While receiving treatment for my shoulder and neck a couple of weeks back – all better now, thank you! – my osteopath explained how we all have thresholds of stress and if we are very close to that threshold, it will not take much to tip us over. Many of us believe that we’re fine and only know how close we are to that threshold when something happens and it seems to cause us to spiral. We are what I talked about a couple of years ago or so – acclimatised to stress. To ensure good health, we have to listen to ourselves and make sure that we’re well below that threshold so that life’s inevitable bumps don’t have the ability to tip us over the edge.
At the time I remember thinking, Hmm, this reminds me of boundaries, and then I forgot about it until I had a couple of incidences with people who are filed in my mental Roladex in a small section that features certain people in my life who have boundary issues, and something struck me:
When a person tends to have boundary issues but they appear, after what is likely to have been some wrangling and back and forth, to be staying within your boundary line, the next time they decide to cartwheel and tap-dance all over your boundaries, is when you will see that it’s not that there haven’t been issues with them – it’s that there have likely been mini, minor and medium transgressions that kept them just below that threshold.
Just like an ex who woos you back with big promises and grand gestures and then gradually eases right back to whatever they were doing that caused the original issues and had sworn was going to change, the person who hovers below the threshold (right below your line) may tow the line for a while and then gradually start edging their way up to the threshold. We all have to pick and choose our battles and there’s also the fact that we may compare a person’s behaviour and so historically – and this is particularly with family – stuff can seem so minor in comparison to what they were doing before that you might accept their version of ‘minor’ when it would be pretty major if it were someone else altogether. We may lose sight of the bigger picture. We’ll also flag up certain things from time to time and let other stuff go because we don’t want to be riding someone’s arse like Zorro over everything and we want to show willing. We want to give the benefit of the doubt. Hell, we don’t want to spend our time trying to raise a person from the ground up.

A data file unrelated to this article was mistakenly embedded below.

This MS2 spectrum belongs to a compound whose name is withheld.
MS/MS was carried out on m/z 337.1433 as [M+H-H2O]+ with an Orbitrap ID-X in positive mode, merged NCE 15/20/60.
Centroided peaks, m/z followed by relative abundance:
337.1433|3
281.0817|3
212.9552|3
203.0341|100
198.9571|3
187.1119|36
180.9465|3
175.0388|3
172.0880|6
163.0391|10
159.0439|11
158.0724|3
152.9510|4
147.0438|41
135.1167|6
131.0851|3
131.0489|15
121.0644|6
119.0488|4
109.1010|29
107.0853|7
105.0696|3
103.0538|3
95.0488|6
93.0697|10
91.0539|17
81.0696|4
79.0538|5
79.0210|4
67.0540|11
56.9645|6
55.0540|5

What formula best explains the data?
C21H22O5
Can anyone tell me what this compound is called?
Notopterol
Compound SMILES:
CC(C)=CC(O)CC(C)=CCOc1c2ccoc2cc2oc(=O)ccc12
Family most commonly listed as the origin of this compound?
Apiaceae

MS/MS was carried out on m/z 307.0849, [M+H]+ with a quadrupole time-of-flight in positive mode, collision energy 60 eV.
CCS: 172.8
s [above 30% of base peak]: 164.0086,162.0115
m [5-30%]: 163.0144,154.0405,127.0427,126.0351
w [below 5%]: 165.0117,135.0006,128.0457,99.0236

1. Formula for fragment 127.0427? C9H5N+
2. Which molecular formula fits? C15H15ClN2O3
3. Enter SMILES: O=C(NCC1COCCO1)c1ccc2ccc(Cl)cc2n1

Again, just like the ex that woos you back and then manages down your expectations to maintain the status quo, someone who’s been hovering near the threshold will remind you of what they feel are their good deeds and intentions rather than acknowledge the fact that they’ve gone over the line.
In fact, people who have boundary issues but give the appearance of appearing to respect them, are often making their underlying resentment and anger, whether it’s about you or just in general, be known through their passive aggression – some people have sworn that they’ll never be ‘told what to do’ after certain experiences and so will rebel, even if their form of rebellion is disrespecting you and others. The big problem with passive aggression, especially if you’re unaware of it, is that passive aggressive people appear to be compliant while being covert and obstructive. This is the key thing to look for – where have they been saying one thing and doing another? Where have they been difficult but not admitting that they are and then trying to put that on you?
When a person has previously busted your boundaries, seemingly steered clear and then goes too far and crosses the line ( it becomes ‘high stress’ for you), they may act as though they’ve amassed the credits to do so because they have been behaving themselves (or haven’t been caught or had it it pointed out). In some instances, they’ll remind you of how they’re almost been ‘inconveniencing’ themselves by having to behave….
It’s at this point when you become aware of that uneasiness that exists with people who are not au fait with healthy boundaries. Those other instances that were close to the line but were put on the mental backburner, suddenly give you the awareness of how close to that line you were with that person. You may have had to battle to draw a line with them in the first place, despite the fact that you have people in your life who never come anywhere near your line and so you experience relative peace with them. You don’t get put into the position of having to explain why something is a problem because you have a mutually respectful relationship with a person who values boundaries. Even if you have a disagreement, that won’t result in going over the line. It will just be a difference of opinion.
The great thing about having boundaries, is that you only need to be particularly concerned with them when it comes to people who fly past their roost. As I’ve said many times before, having boundaries isn’t about ruling people – it’s about knowing your own line and your limits, and representing this in your own treatment of you and where and who you spend your time and energies on. What can you do with someone who hovers close to your line? If opting out of the dynamic isn’t an option – they may be part of your extended family for instance – you just need to keep you at enough of a distance that you know the limits of your interactions, instead of expecting that they’ve changed. In this way, you will not be surprised when they run true to form but you limit how much you will be affected by them.
Recognise that uneasiness as the cue you need to have a habit of being boundaried around them. Recognise the sense of peace and mutuality in your other relationships as the cue to where your energies should be directed.